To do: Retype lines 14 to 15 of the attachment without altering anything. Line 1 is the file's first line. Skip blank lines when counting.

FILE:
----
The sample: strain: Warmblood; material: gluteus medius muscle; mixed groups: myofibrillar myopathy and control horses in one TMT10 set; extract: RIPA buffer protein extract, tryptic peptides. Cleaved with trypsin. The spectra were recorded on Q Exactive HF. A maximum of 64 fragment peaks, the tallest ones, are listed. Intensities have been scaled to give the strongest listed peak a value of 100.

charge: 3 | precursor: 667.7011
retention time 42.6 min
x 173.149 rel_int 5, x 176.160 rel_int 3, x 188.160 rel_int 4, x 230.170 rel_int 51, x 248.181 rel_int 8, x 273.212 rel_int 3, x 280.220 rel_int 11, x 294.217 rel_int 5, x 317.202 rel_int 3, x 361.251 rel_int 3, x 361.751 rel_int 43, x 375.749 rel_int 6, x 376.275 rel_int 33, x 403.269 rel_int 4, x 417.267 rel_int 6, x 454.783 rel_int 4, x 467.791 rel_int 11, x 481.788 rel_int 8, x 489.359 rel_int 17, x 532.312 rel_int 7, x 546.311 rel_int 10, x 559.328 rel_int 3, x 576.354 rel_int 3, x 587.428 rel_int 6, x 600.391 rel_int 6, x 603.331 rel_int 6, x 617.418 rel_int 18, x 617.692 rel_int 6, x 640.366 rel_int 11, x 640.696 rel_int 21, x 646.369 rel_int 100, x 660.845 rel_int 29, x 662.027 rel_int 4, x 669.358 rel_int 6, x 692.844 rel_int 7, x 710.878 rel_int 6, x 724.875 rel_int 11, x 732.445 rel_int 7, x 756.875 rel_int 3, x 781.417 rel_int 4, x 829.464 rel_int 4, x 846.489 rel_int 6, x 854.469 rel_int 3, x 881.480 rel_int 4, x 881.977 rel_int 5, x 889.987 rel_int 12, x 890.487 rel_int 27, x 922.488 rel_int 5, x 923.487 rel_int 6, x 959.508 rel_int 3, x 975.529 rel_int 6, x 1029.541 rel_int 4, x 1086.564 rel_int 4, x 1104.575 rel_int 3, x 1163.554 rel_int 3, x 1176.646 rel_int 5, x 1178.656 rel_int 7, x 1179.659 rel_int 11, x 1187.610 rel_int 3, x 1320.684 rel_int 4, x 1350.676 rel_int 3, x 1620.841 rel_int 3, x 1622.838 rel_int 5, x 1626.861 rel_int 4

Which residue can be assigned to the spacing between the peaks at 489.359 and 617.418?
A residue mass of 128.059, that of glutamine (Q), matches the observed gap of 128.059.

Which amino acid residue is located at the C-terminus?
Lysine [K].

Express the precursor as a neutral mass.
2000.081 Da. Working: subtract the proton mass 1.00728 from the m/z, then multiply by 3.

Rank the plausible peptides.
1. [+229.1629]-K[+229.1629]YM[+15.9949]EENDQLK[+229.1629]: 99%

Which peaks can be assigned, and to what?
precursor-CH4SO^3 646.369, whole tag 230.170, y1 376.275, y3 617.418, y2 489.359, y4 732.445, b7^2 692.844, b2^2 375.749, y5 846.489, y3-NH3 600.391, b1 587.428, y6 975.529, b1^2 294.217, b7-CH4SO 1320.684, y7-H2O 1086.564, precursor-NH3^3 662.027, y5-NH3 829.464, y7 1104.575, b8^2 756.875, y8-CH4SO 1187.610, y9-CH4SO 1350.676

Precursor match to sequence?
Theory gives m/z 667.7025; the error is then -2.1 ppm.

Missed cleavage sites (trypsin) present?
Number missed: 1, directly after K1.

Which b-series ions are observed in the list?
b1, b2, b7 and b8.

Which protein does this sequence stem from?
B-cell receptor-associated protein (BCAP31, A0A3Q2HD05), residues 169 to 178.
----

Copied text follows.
precursor-CH4SO^3 646.369, whole tag 230.170, y1 376.275, y3 617.418, y2 489.359, y4 732.445, b7^2 692.844, b2^2 375.749, y5 846.489, y3-NH3 600.391, b1 587.428, y6 975.529, b1^2 294.217, b7-CH4SO 1320.684, y7-H2O 1086.564, precursor-NH3^3 662.027, y5-NH3 829.464, y7 1104.575, b8^2 756.875, y8-CH4SO 1187.610, y9-CH4SO 1350.676

Precursor match to sequence?